The main route of mitochondrial Ca2+ release has previously been demonstrated to depend on the Ca2+-induced release of Ca2+ from mitochondria (mCICR). The mechanism of mCICR involves the transitory opening of the PTP operating in a low conductance mode. Therefore, Ca2+ fluxes from mitochondria are a direct consequence of the mitochondrial depolarisation spike (mDPS) caused by PTP opening [69]. In vitro, both mDPS and mCICR can propagate from one mitochondrion to another, generating travelling depolarisation and Ca2+ waves. Mitochondria therefore appear to be excitable organelles capable of generating and conveying electrical and Ca2+ signals. In living cells, mDPS/mCICR is triggered by IP3-induced Ca2+ mobilisation leading to amplification of the Ca2+ signals primarily emitted from the ER [69]. As documented in our laboratory, the opening of PTP in the low conductance mode depends significantly on the Mg2+ concentration [63]. This is in agreement with the previous study that documented the inhibitory effect of divalent cations including Mg2+ on Ca2+-dependent opening of PTP [70].

Two additional antiporters are suggested to play an important role with respect to mitochondrial Ca2+ release/efflux [51, 57]. In nonexcitable tissues (liver, kidney), such an antiport, appear to be predominantly an H+/Ca2+ exchanger, whereas in excitable tissues (heart, brain), it appears to be primarily a Na+/Ca2+ exchanger [71, 72]. The molecule responsible for the Na+/Ca2+ exchange was identified in 2010 [73]. A possible molecular candidate for the H+/Ca2+ exchange (Letm1) was reported in 2009 [74], although this proposal is still controversial [75, 76]. As suggested by Takeuchi and coworkers [51], further analysis is necessary to determine whether Letm1 is, indeed, the H+/Ca2+ exchanger mediating Ca2+ extrusion from mitochondria. The transport activity of the Na+/Ca2+ exchanger is inhibited by Mg2+ at concentration 2.5 mM [77], whereas Mg2+ does not inhibit the Ca2+ flux mediated by the H+/Ca2+ exchanger Letm1, even at ∼300-fold excess [75].

5. Conclusions
Mitochondrial dysfunction has been implicated in the mechanisms of several serious human pathologies including metabolic [93, 94], cardiovascular [95], and neurodegenerative [96, 97] diseases. As we have discussed above, Mg2+ affects mitochondrial functions that have an important impact on cell survival. Recent work on Mrs2 knockdown HeLa cells has unambiguously revealed that the disruption of mitochondrial Mg2+ homeostasis has a dramatic impact on a cellular energy status and cell vulnerability [31]. Moreover, mitochondrial extruder SLC41A3 has been shown to be involved in the regulation of the whole-body Mg2+ balance [98]. These findings argue for more systematic research in the field of Mg2+ and mitochondria. Since mitochondria display significant cell and tissue heterogeneity [49, 99], the impact of mitochondrial Mg2+ on cellular physiology can also be anticipated to be cell- and tissue-type-dependent. Experiments on a variety of cell types will be important. In addition, the impact of Mg2+ on apoptosis initiation and execution in various cells has to be investigated in more detail. With respect to apoptosis, the cell-type specificity and the cause-consequence relations between apoptosis initiation and changes in the intracellular or mitochondrial concentration of Mg2+ are still unclear. Moreover, recent studies strongly point to the importance of ER-mitochondria interactions with respect to mitochondrial functions, Ca2+ homeostasis, and dynamics [100, 101]. Since the ER transport of Mg2+ is not as clear yet, the study of the transport of Mg2+ through the ER membrane and the possible impact of the luminal Mg2+ concentration on ER-mitochondria crosstalk and on mitochondrial Mg2+ transport and functions will be crucial. Finally, other processes are localised in the mitochondria, which are also considered as the main site of the intracellular production of reactive oxygen species. The effect of Mg2+ on these processes has not been discussed in this review, but some interest should be focused on this direction in the future.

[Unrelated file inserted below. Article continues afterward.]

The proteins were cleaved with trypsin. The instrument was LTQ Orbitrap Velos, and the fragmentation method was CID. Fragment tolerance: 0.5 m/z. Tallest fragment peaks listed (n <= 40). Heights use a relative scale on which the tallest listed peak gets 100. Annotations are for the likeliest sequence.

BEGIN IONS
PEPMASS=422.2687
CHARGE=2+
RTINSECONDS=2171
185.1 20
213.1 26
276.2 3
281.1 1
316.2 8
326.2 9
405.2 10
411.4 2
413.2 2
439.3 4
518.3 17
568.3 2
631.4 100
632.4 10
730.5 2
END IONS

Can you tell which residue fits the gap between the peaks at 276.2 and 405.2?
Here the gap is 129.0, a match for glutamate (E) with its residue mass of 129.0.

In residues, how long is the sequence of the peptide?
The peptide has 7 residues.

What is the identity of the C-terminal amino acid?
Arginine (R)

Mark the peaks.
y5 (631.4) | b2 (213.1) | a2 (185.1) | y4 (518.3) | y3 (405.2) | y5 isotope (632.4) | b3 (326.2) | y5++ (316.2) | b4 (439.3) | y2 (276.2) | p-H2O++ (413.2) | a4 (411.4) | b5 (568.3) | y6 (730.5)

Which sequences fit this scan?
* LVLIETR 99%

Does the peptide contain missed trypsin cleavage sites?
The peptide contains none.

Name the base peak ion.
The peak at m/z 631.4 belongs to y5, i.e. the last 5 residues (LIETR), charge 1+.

Senior Member
Vermont, school in Western MA
I've been told a lot that magnesium is ultra important esp. when taking thyroid, and that hypothyroidism could cause magnesium loss. I've never really seemed to get a ton of benefit from taking normal amounts of magnesium pills. I wonder about getting pure magnesium, like making magnesium bicarbonate water, and taking slightly higher doses. Anybody have experience with this?


Senior Member
Though not with Mg-bicarbonate, I trialed all other Mg forms up to 2.6 g/d of oral supplemented elemental Mg (beside 0.7 g from diet). As I just wrote in an other thread:
PS: Personally tried all oral forms of magnesium to overcome a severe deficiency (malate, glycinate, ascorbate, threaonate, citrate, oxide, sulfate...) and found they work equally for me to alleviate very pain-full muscle-cramps somewhat, as long as the elemental magnesium would amount to the same. But only Mg-sulfate IVs ceased these cramps from deficiency. As always, your results may vary.
The Mg-sulfate I orally take is a natural Mineral water, which contains 1 g/l, additionally 3 mg/l of lithium.


Senior Member
Northcoast NSW, Australia
I don't know what the relationship of Mg2 to Mg is. I need a lot of mg, more when stressed. Recently I've needed extra for no apprent reason. Easy to tell when I need it, my hands cramp.these days normal daily dose is 1600 mg. For some while I needed a lot more than that. When I researched a bit, I added boron, and the amount of mg I needed dropped.


Senior Member
And what effects Ca2+ homeostasis?

Think about the change from 0G to 4G then read Martin Palls research paper.